Monday, August 11, 2014

Post 2 of 3: Scare Tactics, Small Pox, and the Revolution Towards Natural Beauty

              Gilles Edme Petit after François Boucher
             "Woman at her toilette" Musée du Louvre

...Mouches were first used to cover up marks left by Small Pox...

In this post we will look at specific propaganda used to educate about cosmetics laced with chemicals, and how the inoculation of small pox helped change the ideal beauty standard.

A companion to yae-ough : gaping is catching.
England 1800

In mid 18th century Europe, the medical community started terrifying their readers with grotesque pictures and drawings in order to scare them away from chemically laced cosmetics.  Examples of their “mass education tactics” included drawings of women missing teeth with bright red rouge, like the one pictured above. The missing teeth were a result of the mercury found in rouges.[1]  Remember for choosing and making rouges, lead oxide and cinnabar were to be avoided. Their replacements were natural plants like sandalwood, saffron, and alkanet.  Other "scare tactic" examples included  rotting, crumbling teeth, or abundant discharges of saliva. Drawing like this showed the results of using these cosmetics, including death ( pictured in the previous blog). Healthy teeth were important because they were an expression of over all beauty and sexuality in the 18th century. This could be one reason we see so many recipes for taking care of the teeth in gums.

Small Pox & Beauty

"In hopes of clearing up a face scarred by pox" 

A face that did not have any scars or marks on was very important to the beauty and sexuality of the 18th century. Many women adopted the wearing of paint as a means to cover up scars and other marks of diseases, especially those left by Small Pox. Chemicals, like lead, are able to get into the blood stream with any type of open sore. Essentially, women who were using lead laced paint to cover up their pox marks [2]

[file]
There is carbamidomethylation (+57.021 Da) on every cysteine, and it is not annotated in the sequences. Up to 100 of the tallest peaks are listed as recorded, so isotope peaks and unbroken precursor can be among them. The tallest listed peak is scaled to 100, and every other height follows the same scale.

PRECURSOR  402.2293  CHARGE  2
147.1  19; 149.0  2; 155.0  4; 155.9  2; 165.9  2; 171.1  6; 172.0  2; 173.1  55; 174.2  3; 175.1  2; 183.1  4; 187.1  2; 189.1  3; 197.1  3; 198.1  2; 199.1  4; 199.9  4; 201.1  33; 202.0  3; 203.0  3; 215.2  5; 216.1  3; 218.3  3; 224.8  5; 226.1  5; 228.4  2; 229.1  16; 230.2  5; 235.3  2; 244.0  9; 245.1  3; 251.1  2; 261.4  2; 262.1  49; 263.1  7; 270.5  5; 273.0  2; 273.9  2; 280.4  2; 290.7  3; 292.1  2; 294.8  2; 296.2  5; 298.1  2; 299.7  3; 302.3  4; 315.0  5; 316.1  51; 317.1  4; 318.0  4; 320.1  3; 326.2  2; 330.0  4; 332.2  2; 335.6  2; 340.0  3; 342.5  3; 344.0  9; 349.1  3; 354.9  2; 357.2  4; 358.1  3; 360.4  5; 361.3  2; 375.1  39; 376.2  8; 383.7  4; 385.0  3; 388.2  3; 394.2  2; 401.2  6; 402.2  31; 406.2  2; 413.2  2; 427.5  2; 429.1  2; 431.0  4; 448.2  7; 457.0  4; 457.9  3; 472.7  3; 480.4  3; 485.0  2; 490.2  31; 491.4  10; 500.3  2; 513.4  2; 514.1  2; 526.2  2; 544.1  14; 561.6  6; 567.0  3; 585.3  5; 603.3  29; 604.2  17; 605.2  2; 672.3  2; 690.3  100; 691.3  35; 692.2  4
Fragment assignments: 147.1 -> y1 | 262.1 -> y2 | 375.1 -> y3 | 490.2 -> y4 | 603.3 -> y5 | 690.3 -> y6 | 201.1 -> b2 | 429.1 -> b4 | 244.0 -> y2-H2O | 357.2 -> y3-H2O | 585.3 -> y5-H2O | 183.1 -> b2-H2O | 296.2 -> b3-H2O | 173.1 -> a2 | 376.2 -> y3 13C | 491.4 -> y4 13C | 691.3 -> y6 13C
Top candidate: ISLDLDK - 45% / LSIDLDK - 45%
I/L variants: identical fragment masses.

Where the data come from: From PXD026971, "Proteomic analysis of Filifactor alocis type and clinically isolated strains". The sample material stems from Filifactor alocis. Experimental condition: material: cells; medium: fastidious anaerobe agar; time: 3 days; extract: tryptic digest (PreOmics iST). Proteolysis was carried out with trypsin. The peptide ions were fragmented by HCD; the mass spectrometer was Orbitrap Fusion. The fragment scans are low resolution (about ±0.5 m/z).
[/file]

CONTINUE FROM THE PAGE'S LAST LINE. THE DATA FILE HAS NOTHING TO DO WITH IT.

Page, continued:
Small Pox
weren’t really doing their body any favors. This is why the vaccination for small pox had such an affect on the artifice for cosmetics. Not everyone accepted the idea of the vaccination.  One method to educate the public, was putting out information on the inoculation. 

Sir Robert Blackmore’s dissertation
 on “the modern practice
 of inoculation”, 1723.
© The Wellcome Library, London

By the late 18th century incidents of small pox in France had declined with the new vaccination, but there were still huge issues in trying to get the lower class to take advantage of the inoculations.

In order to do this, some Dr’s harassed the fathers of lower class families until they agreed to inoculate their family.  Doctors’ believed that if they could prevent the small pox, they could change the types of cosmetics that were worn and desired by women.  One Doctor was known to say to the fathers of a lower class families, “ Why does the Parisian obstinately wish to see the nose and cheeks of his daughters eaten and scarred… when they could conserve the polish…which would make them the most charming creatures of Europe?” [3] In the American colonies, the practice of smallpox inoculation was much less common because they passed laws that prohibited and regulated it, for fear that it may do more harm than good. 

I think a good argument could be made here,  as a result of the inoculation for small pox, women were less likely to have scared faces, resulting in more confidence in their looks and requiring less white paint. This would lead to a new cosmetic movement in the later 18th century, using less makeup, more waters, and natural ingredients for cosmetics with an overall focusing on natural beauty.  We are sort of in the same movement today. Do you use natural cosmetics & toilette waters?

[1] Le Camus, Abdeker, ou l’art de conserver la beaute’ I:203-4
[2] Martin, Morag Selling Beauty 2009
[3] Mercier, Tableau de Paris, ch.342, I:927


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